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Budgeting without heritage

January 7, 2017

A comprehensive approach to zero based budgeting
 

“We didn't actually overspend our budget. The allocation simply fell short of our expenditure.”

In organizations, budgeting is traditionally done with a number of basic underlying assumptions.

 

Budgets are usually heritages; they are produced on the basis of the figures of the year before. Furthermore, they often are not based on actual activities and strategic and operational planning, but on simply cutting or increasing the figures of the year before. “Allocations falling short of expenditures” are a direct consequence of these downsides of budgets.

 

Zero based budgeting is a reversed approach of traditional planning and budget decision-making. In traditional budgeting managers start with the budget of last year and correct income and expenditures on the basis of expectations. Last year’s budget is seen as the baseline, the starting point. In ZBB, managers are compelled to account for all budgeted expenditures; not just the changes in the budget of the year before. In ZBB, the baseline is not last year’s budget but ‘zero’. ZBB requires a lot of documentation and accountability and is common for governmental and non-profit organizations. However, the idea of starting each budgeting period with a clean slate and reorient on the organization’s activities provides for an activity based and fresh financial budget and planning.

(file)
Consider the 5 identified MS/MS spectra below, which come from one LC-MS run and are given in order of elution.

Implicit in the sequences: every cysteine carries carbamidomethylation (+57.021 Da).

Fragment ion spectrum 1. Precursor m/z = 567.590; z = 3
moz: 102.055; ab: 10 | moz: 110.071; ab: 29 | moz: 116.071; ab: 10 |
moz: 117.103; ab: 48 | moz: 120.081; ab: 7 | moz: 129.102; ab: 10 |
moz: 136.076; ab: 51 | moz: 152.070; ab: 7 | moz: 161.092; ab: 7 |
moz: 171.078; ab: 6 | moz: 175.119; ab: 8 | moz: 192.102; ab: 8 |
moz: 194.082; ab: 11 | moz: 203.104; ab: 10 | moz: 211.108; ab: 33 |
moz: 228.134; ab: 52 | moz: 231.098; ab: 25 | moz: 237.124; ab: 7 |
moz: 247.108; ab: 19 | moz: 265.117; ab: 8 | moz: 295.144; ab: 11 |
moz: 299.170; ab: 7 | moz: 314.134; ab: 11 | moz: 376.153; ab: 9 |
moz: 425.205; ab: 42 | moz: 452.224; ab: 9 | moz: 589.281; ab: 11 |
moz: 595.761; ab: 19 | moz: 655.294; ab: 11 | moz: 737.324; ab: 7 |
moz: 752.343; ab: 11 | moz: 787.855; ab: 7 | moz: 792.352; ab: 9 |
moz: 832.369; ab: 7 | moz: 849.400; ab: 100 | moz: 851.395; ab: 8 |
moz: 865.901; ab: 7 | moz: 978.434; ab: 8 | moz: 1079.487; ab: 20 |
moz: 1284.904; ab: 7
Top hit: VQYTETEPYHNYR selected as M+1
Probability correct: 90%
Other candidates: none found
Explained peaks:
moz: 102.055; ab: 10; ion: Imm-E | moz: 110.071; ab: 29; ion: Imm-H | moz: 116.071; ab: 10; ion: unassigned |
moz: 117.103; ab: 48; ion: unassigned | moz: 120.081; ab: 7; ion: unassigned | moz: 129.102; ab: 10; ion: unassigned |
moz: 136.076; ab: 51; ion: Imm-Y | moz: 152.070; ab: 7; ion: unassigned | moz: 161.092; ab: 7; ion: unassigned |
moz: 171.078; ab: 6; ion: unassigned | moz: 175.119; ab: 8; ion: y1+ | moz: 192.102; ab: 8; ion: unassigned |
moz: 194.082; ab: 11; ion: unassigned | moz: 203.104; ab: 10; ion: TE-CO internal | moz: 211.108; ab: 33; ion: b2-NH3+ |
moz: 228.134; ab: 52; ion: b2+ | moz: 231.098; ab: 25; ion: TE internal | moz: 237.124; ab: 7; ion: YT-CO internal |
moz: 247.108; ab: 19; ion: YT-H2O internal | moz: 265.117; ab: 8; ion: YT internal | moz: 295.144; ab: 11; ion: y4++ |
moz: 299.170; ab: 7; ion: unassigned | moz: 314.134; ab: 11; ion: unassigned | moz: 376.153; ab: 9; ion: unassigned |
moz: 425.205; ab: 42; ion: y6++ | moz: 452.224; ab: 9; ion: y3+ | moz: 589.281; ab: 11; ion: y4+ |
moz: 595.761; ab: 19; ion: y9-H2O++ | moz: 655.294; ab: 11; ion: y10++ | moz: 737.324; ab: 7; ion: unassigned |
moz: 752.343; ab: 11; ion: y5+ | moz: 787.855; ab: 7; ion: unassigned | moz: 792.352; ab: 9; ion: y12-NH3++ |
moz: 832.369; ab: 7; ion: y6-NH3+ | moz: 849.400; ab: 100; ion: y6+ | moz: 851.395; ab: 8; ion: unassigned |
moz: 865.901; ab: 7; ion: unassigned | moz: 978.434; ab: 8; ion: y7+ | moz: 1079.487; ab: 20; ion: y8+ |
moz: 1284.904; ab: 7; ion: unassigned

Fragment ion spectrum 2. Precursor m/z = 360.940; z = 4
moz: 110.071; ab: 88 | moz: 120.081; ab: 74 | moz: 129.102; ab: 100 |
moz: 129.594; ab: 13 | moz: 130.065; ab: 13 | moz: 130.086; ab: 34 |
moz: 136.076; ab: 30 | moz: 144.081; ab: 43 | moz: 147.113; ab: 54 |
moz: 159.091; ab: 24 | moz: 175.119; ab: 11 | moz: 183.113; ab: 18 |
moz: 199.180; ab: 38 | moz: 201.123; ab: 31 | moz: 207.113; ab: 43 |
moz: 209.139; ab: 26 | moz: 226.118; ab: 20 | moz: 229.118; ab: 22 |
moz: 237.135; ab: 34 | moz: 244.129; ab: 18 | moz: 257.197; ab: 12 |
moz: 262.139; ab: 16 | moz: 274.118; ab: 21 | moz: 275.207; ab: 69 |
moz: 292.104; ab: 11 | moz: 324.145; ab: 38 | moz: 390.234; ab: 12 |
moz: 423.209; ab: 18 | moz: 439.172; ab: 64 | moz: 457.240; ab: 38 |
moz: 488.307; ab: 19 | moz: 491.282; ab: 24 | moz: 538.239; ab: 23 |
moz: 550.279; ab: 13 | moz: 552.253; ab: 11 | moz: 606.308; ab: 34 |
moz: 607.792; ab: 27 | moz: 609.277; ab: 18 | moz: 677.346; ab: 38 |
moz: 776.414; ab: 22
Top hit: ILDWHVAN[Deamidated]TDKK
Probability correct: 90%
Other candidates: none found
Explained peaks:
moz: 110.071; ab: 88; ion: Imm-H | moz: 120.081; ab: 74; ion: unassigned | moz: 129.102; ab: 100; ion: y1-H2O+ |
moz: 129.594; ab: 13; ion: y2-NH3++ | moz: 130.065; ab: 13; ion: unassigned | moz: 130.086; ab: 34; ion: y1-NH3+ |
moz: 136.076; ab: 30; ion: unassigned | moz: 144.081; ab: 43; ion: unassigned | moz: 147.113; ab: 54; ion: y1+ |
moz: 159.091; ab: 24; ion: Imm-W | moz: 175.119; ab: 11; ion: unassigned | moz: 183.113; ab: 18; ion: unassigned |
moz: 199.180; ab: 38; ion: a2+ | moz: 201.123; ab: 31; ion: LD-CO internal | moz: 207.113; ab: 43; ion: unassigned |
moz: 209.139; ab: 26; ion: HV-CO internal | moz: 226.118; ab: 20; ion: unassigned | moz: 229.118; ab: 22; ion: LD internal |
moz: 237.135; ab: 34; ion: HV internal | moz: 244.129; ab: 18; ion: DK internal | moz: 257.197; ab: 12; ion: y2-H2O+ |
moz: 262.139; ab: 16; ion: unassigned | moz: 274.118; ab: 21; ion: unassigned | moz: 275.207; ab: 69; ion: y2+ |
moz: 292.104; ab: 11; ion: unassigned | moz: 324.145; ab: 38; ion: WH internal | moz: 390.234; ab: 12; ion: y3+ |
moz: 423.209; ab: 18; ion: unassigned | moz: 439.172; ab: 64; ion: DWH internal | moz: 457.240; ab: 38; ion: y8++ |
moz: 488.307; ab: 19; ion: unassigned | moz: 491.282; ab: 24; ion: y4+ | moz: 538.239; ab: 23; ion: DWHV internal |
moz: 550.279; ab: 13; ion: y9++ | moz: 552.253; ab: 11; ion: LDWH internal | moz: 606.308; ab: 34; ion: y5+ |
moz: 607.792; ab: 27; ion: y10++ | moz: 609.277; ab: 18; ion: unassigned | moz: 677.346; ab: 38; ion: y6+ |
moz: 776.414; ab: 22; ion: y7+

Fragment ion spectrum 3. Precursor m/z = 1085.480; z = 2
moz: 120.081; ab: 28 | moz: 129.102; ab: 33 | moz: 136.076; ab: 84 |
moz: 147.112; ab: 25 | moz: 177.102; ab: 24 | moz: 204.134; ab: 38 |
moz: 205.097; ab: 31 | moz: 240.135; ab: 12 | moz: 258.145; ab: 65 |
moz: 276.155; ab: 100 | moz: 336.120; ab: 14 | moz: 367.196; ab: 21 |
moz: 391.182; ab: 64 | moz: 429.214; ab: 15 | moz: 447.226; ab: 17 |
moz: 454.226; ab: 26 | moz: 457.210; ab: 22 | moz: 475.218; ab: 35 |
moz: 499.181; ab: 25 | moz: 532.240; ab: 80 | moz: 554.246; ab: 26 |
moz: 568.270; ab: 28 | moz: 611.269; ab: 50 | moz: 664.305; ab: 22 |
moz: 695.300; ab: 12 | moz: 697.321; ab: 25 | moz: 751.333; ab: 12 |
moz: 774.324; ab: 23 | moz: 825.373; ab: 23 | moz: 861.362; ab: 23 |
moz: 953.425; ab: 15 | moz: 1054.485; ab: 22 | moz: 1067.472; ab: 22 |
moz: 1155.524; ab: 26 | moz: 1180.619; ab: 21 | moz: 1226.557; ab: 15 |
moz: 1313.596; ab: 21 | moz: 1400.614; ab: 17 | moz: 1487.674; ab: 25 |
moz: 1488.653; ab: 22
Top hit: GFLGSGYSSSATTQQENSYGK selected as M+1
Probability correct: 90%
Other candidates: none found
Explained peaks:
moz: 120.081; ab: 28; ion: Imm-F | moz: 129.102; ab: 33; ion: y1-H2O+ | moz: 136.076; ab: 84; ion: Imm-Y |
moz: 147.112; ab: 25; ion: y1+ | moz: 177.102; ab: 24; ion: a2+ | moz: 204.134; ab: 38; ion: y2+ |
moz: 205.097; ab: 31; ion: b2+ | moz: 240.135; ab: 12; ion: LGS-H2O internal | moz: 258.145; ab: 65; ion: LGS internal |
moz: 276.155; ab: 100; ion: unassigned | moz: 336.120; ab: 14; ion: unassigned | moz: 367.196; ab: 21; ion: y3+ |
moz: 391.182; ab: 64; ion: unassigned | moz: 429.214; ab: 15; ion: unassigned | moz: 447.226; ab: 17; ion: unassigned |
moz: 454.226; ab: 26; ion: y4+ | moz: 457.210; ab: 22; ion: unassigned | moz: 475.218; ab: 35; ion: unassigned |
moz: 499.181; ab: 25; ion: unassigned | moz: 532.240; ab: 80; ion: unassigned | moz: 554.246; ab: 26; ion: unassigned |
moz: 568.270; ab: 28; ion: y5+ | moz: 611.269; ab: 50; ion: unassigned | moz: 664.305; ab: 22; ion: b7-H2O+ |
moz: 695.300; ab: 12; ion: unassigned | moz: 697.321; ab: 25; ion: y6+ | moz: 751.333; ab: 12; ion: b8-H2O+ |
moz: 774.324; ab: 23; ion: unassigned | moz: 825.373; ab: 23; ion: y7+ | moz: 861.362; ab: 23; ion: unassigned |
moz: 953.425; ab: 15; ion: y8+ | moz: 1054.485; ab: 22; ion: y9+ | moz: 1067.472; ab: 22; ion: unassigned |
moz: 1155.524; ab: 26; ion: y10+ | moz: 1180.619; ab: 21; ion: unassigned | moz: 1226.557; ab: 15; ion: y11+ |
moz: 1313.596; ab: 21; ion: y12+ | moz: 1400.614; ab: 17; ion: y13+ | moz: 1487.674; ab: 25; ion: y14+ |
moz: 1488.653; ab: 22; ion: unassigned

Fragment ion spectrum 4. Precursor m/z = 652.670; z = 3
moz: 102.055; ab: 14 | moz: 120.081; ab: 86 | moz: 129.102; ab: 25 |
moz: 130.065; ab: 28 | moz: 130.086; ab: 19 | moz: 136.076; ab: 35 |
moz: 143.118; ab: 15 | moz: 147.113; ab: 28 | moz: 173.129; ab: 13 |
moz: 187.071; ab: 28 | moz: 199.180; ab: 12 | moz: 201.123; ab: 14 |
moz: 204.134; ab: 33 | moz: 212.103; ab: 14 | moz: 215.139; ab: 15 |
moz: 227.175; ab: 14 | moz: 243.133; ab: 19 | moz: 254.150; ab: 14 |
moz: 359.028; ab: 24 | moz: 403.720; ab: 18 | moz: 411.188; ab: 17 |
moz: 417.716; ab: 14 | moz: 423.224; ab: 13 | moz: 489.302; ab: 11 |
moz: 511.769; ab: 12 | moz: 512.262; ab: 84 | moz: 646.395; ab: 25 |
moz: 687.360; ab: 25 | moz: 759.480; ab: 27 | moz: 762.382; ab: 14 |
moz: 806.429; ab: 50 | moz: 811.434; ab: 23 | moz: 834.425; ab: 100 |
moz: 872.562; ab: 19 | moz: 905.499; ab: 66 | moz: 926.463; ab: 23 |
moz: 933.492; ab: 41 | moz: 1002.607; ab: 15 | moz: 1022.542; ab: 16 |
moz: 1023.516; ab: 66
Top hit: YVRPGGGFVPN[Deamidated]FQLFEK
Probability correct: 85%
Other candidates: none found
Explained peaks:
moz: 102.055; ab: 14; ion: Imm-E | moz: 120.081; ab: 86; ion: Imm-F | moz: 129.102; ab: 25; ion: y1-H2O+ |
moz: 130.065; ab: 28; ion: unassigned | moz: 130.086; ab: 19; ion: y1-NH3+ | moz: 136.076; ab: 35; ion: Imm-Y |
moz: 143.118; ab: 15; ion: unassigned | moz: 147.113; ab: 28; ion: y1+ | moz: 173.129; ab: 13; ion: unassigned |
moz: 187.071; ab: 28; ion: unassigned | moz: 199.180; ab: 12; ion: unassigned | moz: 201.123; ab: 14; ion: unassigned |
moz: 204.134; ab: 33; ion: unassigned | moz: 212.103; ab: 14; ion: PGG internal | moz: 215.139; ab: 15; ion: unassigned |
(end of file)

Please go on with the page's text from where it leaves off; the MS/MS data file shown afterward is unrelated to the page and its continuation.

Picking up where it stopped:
In this course, we will emphasize the basic process and methodology of ZBB. Furthermore, the advantages and disadvantages will be highlighted and elaborated upon. We will discuss the particularities of ZBB and elements to keep track of during the process by way of practical case examples and issues. Finally, and most importantly, we will focus on how to implement ZBB in an organization by defining project requirements and setup.

  • Part I: Introduction to zero based budgeting

  • The first part contains an introduction to ZBB. All general aspects of ZBB will be discussed, as well as advantages and disadvantages of the methodology. The origin and applicability to various organizations will be highlighted.

  • Part II: Identifying the methodology and the budgeting process
    This part will end with an implications session to determine the implications and requirements for the organization.
    The second part we will discuss the budgeting process and the basic ZBB methodology. We will identify problems and issues. Through a practical example and exercise the process will be explained and studied.

  • Part III: Effective implementation: tips and tricks and particularities of ZBB
    We will end with an implications session to determine the issues and consequences for implementation of ZBB.
    The third part, we will investigate ways to effectively implement ZBB. Particular issues, tips and tricks will be presented and studied. By way of practical examples, we will discuss these cliffs to cross when considering implementing ZBB.

  • Part IV: Implementing zero based budgeting
    Finally, we will come to define ways for choosing the right way to implement ZBB.
    The fourth part will have a workshop nature. In a workshop setting, we will go through a brainstorm and process definition; compiling the results of the previous implications sessions, resulting in a rough implementation plan for ZBB.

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